Return to Headlines

On the school district's fund balance


Much of the community discussion about the Fairbanks North Star Borough School District fiscal 2019 recommended budget has centered on the district’s fund balance. There are serious misunderstandings circulating about how much money is available and how the district is using it.


An editorial published in the April 12 Daily News-Miner perpetuated inaccurate information and challenged the district to do a better job of communicating with our community about the reserves. I accept the challenge to clarify some key points about our fund balance.


First, the school district does not have unlimited access to $30 million in the operating fund. The fund balance does not operate like a standard savings account. Yes, we have saved modest amounts of our annual budget over several years to build a small cushion against emergencies and fiscally challenging times. That amount has always remained below the state legislated cap of 10 percent of our previous year’s expenses. At the start of the current school year, the true available fund balance was about $20 million, or 9.91 percent of the state cap, per the June 30, 2017, independent FNSB School District audit. 


Other revenues deposited into the fund throughout the year, such as annual federal impact aid, are reflected elsewhere in the budget for next year. We use federal impact aid dollars in the school year they are designated for. Second, the school district has not been just “sitting” on the money in the fund balance.


We have been using it. Of the $20 million in the fund on June 30, 2017, we used $7.5 million in the school board’s approved budget for the 2017-18 school year. We used 37 percent of our total savings, which equated to not cutting an additional 69 teachers. The school district has $12.7 million of unreserved savings remaining.


The school board’s recommended budget includes plans to use another $2.8 million from our remaining savings. Without this withdrawal, we would be looking at a cut of another 26 teachers beyond the reductions already proposed. The state’s budget challenges have not been solved. The district’s drawdown plan of our fund balance allows us to spread our total remaining savings over the next three to four years of fiscal uncertainty for public education in Alaska.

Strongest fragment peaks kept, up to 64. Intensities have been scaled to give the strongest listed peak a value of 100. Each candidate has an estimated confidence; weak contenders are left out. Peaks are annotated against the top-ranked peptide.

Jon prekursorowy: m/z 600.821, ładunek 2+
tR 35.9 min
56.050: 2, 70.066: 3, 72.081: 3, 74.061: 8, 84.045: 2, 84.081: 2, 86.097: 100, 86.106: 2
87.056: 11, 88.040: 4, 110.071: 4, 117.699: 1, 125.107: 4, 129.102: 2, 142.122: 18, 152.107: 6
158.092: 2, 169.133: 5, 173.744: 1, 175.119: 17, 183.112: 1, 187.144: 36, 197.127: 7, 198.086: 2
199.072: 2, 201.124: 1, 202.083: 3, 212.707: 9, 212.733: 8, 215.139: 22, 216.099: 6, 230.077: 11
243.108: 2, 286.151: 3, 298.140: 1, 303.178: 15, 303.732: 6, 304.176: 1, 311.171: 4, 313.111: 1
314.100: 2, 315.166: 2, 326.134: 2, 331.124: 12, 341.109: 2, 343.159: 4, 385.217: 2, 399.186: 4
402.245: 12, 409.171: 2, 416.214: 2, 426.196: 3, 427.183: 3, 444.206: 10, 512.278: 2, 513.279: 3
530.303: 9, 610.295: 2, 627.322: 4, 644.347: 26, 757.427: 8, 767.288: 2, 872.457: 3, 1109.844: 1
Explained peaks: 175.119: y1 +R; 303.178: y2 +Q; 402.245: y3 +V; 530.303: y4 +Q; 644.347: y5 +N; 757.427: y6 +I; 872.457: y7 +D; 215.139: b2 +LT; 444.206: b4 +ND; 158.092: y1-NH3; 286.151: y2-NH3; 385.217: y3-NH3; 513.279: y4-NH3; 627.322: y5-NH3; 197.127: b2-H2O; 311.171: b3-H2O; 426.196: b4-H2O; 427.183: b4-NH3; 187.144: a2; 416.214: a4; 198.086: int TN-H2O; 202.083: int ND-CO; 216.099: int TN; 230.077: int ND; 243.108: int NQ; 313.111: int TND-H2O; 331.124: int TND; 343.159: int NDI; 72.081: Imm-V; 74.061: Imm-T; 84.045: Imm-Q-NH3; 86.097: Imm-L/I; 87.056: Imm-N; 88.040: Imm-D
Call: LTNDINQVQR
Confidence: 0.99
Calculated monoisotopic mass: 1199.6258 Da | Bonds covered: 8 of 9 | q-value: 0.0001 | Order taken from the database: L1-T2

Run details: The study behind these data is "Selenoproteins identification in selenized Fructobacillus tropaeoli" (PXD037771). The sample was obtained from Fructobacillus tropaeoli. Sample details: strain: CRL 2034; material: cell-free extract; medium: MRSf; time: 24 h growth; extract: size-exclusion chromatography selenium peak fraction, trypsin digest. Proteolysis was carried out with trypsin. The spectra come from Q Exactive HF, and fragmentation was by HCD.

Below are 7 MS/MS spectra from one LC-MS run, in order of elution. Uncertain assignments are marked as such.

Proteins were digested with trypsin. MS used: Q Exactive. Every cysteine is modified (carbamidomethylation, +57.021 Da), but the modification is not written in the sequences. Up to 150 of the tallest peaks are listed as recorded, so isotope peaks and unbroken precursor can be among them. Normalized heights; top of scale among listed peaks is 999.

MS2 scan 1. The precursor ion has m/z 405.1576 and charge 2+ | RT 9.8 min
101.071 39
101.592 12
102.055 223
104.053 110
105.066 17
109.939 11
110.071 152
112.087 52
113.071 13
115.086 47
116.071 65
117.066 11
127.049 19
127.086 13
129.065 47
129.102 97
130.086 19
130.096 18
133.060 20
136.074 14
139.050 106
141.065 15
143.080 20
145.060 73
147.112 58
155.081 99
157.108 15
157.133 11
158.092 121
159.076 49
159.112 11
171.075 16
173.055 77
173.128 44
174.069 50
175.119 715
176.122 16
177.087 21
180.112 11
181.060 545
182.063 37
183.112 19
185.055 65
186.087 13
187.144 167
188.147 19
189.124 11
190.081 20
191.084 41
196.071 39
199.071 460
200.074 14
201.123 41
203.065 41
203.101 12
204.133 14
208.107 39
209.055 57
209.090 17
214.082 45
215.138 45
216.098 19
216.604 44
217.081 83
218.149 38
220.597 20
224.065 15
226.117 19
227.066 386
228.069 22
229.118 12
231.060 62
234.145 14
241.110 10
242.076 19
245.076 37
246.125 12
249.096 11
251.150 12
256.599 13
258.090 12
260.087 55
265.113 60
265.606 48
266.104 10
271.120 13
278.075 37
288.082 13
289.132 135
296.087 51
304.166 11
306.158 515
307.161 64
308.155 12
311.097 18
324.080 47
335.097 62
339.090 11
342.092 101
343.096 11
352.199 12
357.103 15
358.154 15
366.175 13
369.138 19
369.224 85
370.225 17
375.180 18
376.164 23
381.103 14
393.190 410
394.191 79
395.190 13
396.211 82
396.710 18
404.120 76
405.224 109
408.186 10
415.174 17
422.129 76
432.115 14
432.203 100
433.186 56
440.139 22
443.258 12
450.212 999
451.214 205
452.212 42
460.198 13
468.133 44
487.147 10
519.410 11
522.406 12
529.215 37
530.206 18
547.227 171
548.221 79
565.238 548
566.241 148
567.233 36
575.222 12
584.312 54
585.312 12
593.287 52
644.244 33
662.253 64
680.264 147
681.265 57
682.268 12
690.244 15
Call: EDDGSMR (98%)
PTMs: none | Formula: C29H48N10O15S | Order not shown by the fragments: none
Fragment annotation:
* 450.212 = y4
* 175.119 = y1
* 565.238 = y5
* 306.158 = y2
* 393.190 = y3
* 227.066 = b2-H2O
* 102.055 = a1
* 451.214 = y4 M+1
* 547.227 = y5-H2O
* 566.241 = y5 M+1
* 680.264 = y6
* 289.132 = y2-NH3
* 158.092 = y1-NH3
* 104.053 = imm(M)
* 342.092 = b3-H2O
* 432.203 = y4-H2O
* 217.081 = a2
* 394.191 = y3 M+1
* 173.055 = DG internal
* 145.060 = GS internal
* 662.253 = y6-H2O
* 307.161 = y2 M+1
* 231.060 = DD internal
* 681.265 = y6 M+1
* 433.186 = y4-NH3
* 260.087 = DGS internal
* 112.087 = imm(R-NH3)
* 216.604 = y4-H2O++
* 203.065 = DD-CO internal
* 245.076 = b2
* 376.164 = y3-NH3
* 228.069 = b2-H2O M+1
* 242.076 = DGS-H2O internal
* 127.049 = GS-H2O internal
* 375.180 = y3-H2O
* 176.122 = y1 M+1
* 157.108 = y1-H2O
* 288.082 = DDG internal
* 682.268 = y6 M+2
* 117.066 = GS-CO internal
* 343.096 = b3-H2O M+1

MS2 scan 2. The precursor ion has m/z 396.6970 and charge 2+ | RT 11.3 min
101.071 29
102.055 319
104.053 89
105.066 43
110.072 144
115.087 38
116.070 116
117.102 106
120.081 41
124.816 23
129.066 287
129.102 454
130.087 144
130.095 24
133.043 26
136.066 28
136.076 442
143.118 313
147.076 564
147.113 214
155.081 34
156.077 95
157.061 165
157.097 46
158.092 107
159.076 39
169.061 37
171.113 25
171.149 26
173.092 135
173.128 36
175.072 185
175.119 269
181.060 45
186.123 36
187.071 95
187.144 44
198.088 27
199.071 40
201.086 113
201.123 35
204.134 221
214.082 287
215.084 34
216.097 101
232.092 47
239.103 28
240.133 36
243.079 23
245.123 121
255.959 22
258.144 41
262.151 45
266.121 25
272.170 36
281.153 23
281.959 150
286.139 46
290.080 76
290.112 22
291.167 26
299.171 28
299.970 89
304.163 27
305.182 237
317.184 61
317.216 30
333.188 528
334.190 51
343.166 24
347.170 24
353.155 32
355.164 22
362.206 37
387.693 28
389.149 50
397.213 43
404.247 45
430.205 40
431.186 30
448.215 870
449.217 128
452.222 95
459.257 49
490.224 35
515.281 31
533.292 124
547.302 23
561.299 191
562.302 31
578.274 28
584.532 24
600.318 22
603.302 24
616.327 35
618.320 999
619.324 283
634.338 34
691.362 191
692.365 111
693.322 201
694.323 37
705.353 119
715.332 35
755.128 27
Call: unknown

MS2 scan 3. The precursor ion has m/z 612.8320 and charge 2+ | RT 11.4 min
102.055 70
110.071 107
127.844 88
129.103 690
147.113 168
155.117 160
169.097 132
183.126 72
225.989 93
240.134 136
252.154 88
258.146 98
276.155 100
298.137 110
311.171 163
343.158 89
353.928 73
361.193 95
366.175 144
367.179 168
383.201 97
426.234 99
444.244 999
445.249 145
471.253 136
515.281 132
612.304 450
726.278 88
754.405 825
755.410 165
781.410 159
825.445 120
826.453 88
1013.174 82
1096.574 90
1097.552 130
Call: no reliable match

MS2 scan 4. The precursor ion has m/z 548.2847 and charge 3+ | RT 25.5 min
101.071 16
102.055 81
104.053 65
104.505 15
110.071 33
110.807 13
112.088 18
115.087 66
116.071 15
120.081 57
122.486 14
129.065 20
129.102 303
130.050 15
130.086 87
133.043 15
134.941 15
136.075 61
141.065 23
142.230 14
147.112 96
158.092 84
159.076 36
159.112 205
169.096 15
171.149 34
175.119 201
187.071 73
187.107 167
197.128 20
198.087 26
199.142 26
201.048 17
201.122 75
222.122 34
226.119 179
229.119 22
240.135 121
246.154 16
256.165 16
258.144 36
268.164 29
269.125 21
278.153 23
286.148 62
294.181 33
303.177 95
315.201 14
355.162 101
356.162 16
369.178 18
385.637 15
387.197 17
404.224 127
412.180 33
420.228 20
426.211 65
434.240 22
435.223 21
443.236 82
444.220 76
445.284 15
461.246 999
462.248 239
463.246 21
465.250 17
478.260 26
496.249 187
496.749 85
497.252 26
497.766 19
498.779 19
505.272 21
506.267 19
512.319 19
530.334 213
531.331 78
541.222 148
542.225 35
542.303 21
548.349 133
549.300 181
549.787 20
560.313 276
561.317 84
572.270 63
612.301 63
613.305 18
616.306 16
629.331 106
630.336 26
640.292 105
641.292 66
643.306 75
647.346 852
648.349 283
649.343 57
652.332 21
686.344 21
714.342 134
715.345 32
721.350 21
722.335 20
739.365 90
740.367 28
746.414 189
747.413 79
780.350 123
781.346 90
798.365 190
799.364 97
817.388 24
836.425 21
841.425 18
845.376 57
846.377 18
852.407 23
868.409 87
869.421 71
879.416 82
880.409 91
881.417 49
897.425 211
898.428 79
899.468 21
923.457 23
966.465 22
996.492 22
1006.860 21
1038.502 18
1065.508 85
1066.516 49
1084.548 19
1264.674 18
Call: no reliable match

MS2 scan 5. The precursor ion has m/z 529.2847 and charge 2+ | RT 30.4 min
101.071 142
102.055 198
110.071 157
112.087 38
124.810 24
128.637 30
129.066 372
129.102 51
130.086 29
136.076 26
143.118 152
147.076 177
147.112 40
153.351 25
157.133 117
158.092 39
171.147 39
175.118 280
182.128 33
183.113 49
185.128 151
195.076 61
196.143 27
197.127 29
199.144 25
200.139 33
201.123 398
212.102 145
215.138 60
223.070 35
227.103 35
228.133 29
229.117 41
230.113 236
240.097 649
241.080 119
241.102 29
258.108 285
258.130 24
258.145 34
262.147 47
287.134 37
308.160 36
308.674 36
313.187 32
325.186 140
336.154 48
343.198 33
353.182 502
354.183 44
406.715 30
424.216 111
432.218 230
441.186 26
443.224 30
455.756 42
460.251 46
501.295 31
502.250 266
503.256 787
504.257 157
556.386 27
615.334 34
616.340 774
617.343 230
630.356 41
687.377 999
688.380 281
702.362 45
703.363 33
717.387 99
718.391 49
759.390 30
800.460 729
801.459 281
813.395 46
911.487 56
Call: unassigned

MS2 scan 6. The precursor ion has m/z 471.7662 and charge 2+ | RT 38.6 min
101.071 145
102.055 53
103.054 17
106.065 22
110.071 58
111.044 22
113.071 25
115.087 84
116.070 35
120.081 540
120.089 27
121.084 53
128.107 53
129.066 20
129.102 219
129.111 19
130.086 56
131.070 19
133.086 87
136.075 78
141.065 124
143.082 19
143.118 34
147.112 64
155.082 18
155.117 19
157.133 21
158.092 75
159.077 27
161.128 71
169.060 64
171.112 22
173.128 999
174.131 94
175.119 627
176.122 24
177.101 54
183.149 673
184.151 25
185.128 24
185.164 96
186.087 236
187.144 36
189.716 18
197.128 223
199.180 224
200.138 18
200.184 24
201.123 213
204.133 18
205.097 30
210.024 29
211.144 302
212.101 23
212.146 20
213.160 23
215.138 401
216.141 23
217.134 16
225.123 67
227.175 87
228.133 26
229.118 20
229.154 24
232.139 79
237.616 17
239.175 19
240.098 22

Remember, the school district has no way to generate revenue. We are dependent on three levels of government (federal, state, local) for the financial resources to fulfill our statutory responsibility of providing an educational program for the children of our borough. We have no ability to control the level of funding that comes our way. We do control our fund balance and have tried to use it as a stabilizing factor to provide a safe landing in economically turbulent times.


Finally, in our current fiscal climate, the school district’s available fund balance will not protect our system from cuts. Our annual operating budget is nearly $200 million. The school district’s fund balance for fiscal year ending 2018 is $12.7 million, just 6 percent of our operating budget. To make the same comparison the News-Miner made in their April 12 editorial, the borough’s projected unassigned fund balance for the same point in time is $25.2 million, or 19 percent of their operating budget.


We face increasing costs every year to deliver our services, and education funding is not increasing to keep pace. We have had to trim back year after year. We will continue to have to reduce services until a predictable, sustainable fiscal plan for our state and our borough is in place. The local contribution the school district is requesting from the borough is more than $1 million less than this year’s contribution.


By portioning out what is left of our savings over the next few years, our intent is to make it feel like we are walking down a hill rather than falling off a cliff. But make no mistake, we are still marching downhill and if the borough chooses anything less than meeting the district’s funding request, they are ensuring there is a cliff at the bottom.



This Community Perspective by Board of Education President Heidi Haas was printed in the Fairbanks Daily News-Miner on April 19.